President Obama acknowledged Friday that the White House dropped his recently proposed changes to college savings plans because they weren’t worth the fight.
 
Obama said that he initially wanted to save money by essentially eliminating future 529 college savings accounts, which more directly benefitted higher-income Americans who had the money and means to use them. But lawmakers on both sides of the aisle met that proposal with fierce criticism, arguing that it could have a negative impact on middle-class families who wanted to save with the plans, named after their section of the IRS code. 
 
“It wasn’t worth it for us to eliminate it; the savings weren’t that great,” he said to the crowd of students and faculty at Ivy Tech Community College in Indianapolis, Ind.
 
“We actually, based on responses, changed our mind and will be paying for two years of free community colleges through other sources.”
 
The White House announced that it was dropping the proposal last week, but Obama had not yet commented publicly on the move.
 
The president took questions at the open forum, where he touted a slew of proposals from his fiscal 2016 budget, including his call to give community college students two years of free tuition if they stay on track to graduate and meet certain grade requirements. The White House estimates that it could benefit up to 9 million students, saving them about $7,600 over two years.
 
“Here in America it shouldn’t matter how much money your folks make,” he said
 
“If you are willing to work hard, you should be able to get that opportunity, and you shouldn’t necessarily have $100,000 worth of debt when you leave.”
 
Obama also framed his plan as one to augment the current college system, not cut into the demand for traditional four-year degree. He said that free tuition for students meeting those benchmarks creates a whole new option “cash-strapped” students, who can transfer to a four-year institution with accumulated credits or enter the workforce after completing the two years.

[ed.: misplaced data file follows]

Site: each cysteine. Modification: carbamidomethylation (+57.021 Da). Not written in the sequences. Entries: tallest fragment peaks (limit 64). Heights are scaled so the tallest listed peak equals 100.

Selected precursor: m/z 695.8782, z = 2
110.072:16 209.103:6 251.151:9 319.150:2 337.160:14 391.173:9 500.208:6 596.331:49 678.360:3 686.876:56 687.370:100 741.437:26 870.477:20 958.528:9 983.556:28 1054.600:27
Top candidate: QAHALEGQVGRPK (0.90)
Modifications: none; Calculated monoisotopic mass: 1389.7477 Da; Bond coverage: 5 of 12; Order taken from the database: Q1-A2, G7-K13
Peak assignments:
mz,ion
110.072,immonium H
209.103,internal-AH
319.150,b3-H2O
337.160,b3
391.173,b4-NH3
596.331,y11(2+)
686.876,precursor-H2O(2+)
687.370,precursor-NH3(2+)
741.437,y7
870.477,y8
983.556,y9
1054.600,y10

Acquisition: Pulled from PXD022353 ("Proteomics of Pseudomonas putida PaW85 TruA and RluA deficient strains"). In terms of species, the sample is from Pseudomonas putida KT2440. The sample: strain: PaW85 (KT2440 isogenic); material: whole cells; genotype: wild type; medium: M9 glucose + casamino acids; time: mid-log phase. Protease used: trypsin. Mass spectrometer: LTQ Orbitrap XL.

“Either way, you are saving money,” he said.
 
“And this is part of what we need to do: to be more creative about how young people get the skills they need without spending that much money or taking on that much debt.”
 
But the proposal's price tag of $60 billion over 10 years has tamped down excitement from Republicans. GOP lawmakers told The New York Times on Friday that they wanted to be consulted before Obama released the plan, and a spokesman for Rep. Paul RyanPaul RyanGOP rep: Virginia defeat 'a referendum' on Trump administration After Texas shooting, lawmakers question whether military has systemic reporting problem Pence: Praying 'takes nothing away' from trying to figure out causes behind mass shooting MORE (R-Wis.), chairman of the House Ways and Means Committee, said the president shouldn’t be focusing on “liberal, pie-in-the-sky ideas.”

Obama tasked his critics with offering their own solutions if they don’t like his path.
 
“If Republicans disagree with the way that I’m trying to solve these problems, they should put forward their own plans, and I’m happy to look at them,” he said.
 
“But what we can’t do is ignore the problems and pretend that they don’t matter, pretend that families aren’t out there struggling and doing their best.”